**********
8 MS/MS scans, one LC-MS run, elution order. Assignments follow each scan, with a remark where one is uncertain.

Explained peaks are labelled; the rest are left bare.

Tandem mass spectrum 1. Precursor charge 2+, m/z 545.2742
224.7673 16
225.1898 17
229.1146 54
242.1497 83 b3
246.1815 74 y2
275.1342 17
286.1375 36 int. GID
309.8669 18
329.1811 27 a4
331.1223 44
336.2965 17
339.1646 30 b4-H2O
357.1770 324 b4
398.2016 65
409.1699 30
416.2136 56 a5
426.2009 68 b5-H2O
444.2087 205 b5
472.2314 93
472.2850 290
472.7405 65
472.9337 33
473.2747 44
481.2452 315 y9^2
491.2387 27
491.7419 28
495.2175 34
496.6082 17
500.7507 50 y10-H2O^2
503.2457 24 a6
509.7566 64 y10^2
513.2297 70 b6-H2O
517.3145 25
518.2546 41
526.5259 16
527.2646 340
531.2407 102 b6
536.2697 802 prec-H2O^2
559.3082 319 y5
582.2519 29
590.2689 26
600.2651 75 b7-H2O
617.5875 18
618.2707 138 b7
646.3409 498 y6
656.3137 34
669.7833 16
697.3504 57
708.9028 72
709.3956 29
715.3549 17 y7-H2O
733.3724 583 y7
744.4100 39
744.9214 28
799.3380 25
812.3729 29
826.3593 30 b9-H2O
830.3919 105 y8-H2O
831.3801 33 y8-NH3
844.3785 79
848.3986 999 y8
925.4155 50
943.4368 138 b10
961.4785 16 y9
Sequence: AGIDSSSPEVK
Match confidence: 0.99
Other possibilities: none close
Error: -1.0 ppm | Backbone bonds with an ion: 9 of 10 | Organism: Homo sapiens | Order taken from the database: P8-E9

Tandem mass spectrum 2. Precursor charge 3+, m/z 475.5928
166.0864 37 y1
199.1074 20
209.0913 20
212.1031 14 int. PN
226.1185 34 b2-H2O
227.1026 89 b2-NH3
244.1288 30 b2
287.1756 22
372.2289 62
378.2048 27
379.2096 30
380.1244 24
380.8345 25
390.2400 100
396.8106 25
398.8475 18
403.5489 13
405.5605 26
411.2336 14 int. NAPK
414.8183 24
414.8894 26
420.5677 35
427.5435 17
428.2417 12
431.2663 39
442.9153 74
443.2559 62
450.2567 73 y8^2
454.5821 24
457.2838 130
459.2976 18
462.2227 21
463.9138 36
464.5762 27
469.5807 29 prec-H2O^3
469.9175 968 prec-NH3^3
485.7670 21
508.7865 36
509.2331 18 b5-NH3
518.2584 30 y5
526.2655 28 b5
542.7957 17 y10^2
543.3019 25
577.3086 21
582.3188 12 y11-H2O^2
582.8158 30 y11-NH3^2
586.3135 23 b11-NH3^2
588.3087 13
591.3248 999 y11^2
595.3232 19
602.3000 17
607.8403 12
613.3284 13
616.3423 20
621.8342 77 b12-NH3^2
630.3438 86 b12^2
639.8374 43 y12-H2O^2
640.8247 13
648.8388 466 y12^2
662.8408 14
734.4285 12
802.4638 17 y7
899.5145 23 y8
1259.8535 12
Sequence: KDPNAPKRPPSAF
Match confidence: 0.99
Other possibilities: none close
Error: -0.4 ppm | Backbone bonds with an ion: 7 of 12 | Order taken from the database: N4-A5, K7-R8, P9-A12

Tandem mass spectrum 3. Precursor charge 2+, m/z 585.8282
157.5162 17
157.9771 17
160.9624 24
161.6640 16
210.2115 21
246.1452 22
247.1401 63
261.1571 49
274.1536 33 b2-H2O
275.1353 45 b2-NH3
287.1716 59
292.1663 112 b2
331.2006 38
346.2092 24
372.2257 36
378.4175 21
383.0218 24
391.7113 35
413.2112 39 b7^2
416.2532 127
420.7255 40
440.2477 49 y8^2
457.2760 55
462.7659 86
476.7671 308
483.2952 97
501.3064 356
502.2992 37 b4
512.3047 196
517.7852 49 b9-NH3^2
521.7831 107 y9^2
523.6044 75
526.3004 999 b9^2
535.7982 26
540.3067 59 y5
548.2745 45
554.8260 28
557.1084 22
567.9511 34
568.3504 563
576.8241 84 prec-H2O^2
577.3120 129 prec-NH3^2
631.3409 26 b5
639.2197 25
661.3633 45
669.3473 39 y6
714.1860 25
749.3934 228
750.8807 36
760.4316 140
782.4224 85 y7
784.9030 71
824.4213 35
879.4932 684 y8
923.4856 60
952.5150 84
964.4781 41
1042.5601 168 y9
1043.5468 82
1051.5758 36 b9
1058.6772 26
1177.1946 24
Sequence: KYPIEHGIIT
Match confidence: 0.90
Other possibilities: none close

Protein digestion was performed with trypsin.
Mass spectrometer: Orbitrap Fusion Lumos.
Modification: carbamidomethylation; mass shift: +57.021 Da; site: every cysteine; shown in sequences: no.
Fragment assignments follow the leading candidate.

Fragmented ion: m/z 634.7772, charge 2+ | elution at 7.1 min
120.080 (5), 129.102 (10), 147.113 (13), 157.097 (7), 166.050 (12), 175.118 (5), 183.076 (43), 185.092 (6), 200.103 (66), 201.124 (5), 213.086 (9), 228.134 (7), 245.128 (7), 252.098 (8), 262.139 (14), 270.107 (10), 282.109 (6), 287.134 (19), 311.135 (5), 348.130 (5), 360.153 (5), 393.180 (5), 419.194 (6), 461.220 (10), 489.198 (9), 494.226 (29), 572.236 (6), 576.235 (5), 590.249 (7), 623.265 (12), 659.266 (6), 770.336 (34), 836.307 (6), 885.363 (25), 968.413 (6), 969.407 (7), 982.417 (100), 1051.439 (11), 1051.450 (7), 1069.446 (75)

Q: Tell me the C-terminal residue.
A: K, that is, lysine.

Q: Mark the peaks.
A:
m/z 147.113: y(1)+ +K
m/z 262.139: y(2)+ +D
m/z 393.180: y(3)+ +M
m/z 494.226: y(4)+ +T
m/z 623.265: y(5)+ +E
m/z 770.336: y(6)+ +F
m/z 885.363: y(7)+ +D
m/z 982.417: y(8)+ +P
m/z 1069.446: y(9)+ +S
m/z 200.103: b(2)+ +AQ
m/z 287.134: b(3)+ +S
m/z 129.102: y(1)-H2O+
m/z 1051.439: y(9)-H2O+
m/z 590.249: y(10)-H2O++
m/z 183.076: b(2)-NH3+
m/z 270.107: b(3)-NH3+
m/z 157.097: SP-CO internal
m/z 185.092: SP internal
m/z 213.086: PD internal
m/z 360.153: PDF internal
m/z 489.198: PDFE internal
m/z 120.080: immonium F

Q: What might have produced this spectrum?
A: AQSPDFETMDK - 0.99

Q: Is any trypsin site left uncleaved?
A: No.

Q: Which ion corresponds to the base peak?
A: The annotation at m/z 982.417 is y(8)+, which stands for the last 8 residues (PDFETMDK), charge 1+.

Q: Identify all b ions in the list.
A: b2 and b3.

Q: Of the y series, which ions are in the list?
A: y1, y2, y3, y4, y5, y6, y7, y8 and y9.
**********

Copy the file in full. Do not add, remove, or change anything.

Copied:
8 MS/MS scans, one LC-MS run, elution order. Assignments follow each scan, with a remark where one is uncertain.

Explained peaks are labelled; the rest are left bare.

Tandem mass spectrum 1. Precursor charge 2+, m/z 545.2742
224.7673 16
225.1898 17
229.1146 54
242.1497 83 b3
246.1815 74 y2
275.1342 17
286.1375 36 int. GID
309.8669 18
329.1811 27 a4
331.1223 44
336.2965 17
339.1646 30 b4-H2O
357.1770 324 b4
398.2016 65
409.1699 30
416.2136 56 a5
426.2009 68 b5-H2O
444.2087 205 b5
472.2314 93
472.2850 290
472.7405 65
472.9337 33
473.2747 44
481.2452 315 y9^2
491.2387 27
491.7419 28
495.2175 34
496.6082 17
500.7507 50 y10-H2O^2
503.2457 24 a6
509.7566 64 y10^2
513.2297 70 b6-H2O
517.3145 25
518.2546 41
526.5259 16
527.2646 340
531.2407 102 b6
536.2697 802 prec-H2O^2
559.3082 319 y5
582.2519 29
590.2689 26
600.2651 75 b7-H2O
617.5875 18
618.2707 138 b7
646.3409 498 y6
656.3137 34
669.7833 16
697.3504 57
708.9028 72
709.3956 29
715.3549 17 y7-H2O
733.3724 583 y7
744.4100 39
744.9214 28
799.3380 25
812.3729 29
826.3593 30 b9-H2O
830.3919 105 y8-H2O
831.3801 33 y8-NH3
844.3785 79
848.3986 999 y8
925.4155 50
943.4368 138 b10
961.4785 16 y9
Sequence: AGIDSSSPEVK
Match confidence: 0.99
Other possibilities: none close
Error: -1.0 ppm | Backbone bonds with an ion: 9 of 10 | Organism: Homo sapiens | Order taken from the database: P8-E9

Tandem mass spectrum 2. Precursor charge 3+, m/z 475.5928
166.0864 37 y1
199.1074 20
209.0913 20
212.1031 14 int. PN
226.1185 34 b2-H2O
227.1026 89 b2-NH3
244.1288 30 b2
287.1756 22
372.2289 62
378.2048 27
379.2096 30
380.1244 24
380.8345 25
390.2400 100
396.8106 25
398.8475 18
403.5489 13
405.5605 26
411.2336 14 int. NAPK
414.8183 24
414.8894 26
420.5677 35
427.5435 17
428.2417 12
431.2663 39
442.9153 74
443.2559 62
450.2567 73 y8^2
454.5821 24
457.2838 130
459.2976 18
462.2227 21
463.9138 36
464.5762 27
469.5807 29 prec-H2O^3
469.9175 968 prec-NH3^3
485.7670 21
508.7865 36
509.2331 18 b5-NH3
518.2584 30 y5
526.2655 28 b5
542.7957 17 y10^2
543.3019 25
577.3086 21
582.3188 12 y11-H2O^2
582.8158 30 y11-NH3^2
586.3135 23 b11-NH3^2
588.3087 13
591.3248 999 y11^2
595.3232 19
602.3000 17
607.8403 12
613.3284 13
616.3423 20
621.8342 77 b12-NH3^2
630.3438 86 b12^2
639.8374 43 y12-H2O^2
640.8247 13
648.8388 466 y12^2
662.8408 14
734.4285 12
802.4638 17 y7
899.5145 23 y8
1259.8535 12
Sequence: KDPNAPKRPPSAF
Match confidence: 0.99
Other possibilities: none close
Error: -0.4 ppm | Backbone bonds with an ion: 7 of 12 | Order taken from the database: N4-A5, K7-R8, P9-A12

Tandem mass spectrum 3. Precursor charge 2+, m/z 585.8282
157.5162 17
157.9771 17
160.9624 24
161.6640 16
210.2115 21
246.1452 22
247.1401 63
261.1571 49
274.1536 33 b2-H2O
275.1353 45 b2-NH3
287.1716 59
292.1663 112 b2
331.2006 38
346.2092 24
372.2257 36
378.4175 21
383.0218 24
391.7113 35
413.2112 39 b7^2
416.2532 127
420.7255 40
440.2477 49 y8^2
457.2760 55
462.7659 86
476.7671 308
483.2952 97
501.3064 356
502.2992 37 b4
512.3047 196
517.7852 49 b9-NH3^2
521.7831 107 y9^2
523.6044 75
526.3004 999 b9^2
535.7982 26
540.3067 59 y5
548.2745 45
554.8260 28
557.1084 22
567.9511 34
568.3504 563
576.8241 84 prec-H2O^2
577.3120 129 prec-NH3^2
631.3409 26 b5
639.2197 25
661.3633 45
669.3473 39 y6
714.1860 25
749.3934 228
750.8807 36
760.4316 140
782.4224 85 y7
784.9030 71
824.4213 35
879.4932 684 y8
923.4856 60
952.5150 84
964.4781 41
1042.5601 168 y9
1043.5468 82
1051.5758 36 b9
1058.6772 26
1177.1946 24
Sequence: KYPIEHGIIT
Match confidence: 0.90
Other possibilities: none close

Protein digestion was performed with trypsin.
Mass spectrometer: Orbitrap Fusion Lumos.
Modification: carbamidomethylation; mass shift: +57.021 Da; site: every cysteine; shown in sequences: no.
Fragment assignments follow the leading candidate.

Fragmented ion: m/z 634.7772, charge 2+ | elution at 7.1 min
120.080 (5), 129.102 (10), 147.113 (13), 157.097 (7), 166.050 (12), 175.118 (5), 183.076 (43), 185.092 (6), 200.103 (66), 201.124 (5), 213.086 (9), 228.134 (7), 245.128 (7), 252.098 (8), 262.139 (14), 270.107 (10), 282.109 (6), 287.134 (19), 311.135 (5), 348.130 (5), 360.153 (5), 393.180 (5), 419.194 (6), 461.220 (10), 489.198 (9), 494.226 (29), 572.236 (6), 576.235 (5), 590.249 (7), 623.265 (12), 659.266 (6), 770.336 (34), 836.307 (6), 885.363 (25), 968.413 (6), 969.407 (7), 982.417 (100), 1051.439 (11), 1051.450 (7), 1069.446 (75)

Q: Tell me the C-terminal residue.
A: K, that is, lysine.

Q: Mark the peaks.
A:
m/z 147.113: y(1)+ +K
m/z 262.139: y(2)+ +D
m/z 393.180: y(3)+ +M
m/z 494.226: y(4)+ +T
m/z 623.265: y(5)+ +E
m/z 770.336: y(6)+ +F
m/z 885.363: y(7)+ +D
m/z 982.417: y(8)+ +P
m/z 1069.446: y(9)+ +S
m/z 200.103: b(2)+ +AQ
m/z 287.134: b(3)+ +S
m/z 129.102: y(1)-H2O+
m/z 1051.439: y(9)-H2O+
m/z 590.249: y(10)-H2O++
m/z 183.076: b(2)-NH3+
m/z 270.107: b(3)-NH3+
m/z 157.097: SP-CO internal
m/z 185.092: SP internal
m/z 213.086: PD internal
m/z 360.153: PDF internal
m/z 489.198: PDFE internal
m/z 120.080: immonium F

Q: What might have produced this spectrum?
A: AQSPDFETMDK - 0.99

Q: Is any trypsin site left uncleaved?
A: No.

Q: Which ion corresponds to the base peak?
A: The annotation at m/z 982.417 is y(8)+, which stands for the last 8 residues (PDFETMDK), charge 1+.

Q: Identify all b ions in the list.
A: b2 and b3.

Q: Of the y series, which ions are in the list?
A: y1, y2, y3, y4, y5, y6, y7, y8 and y9.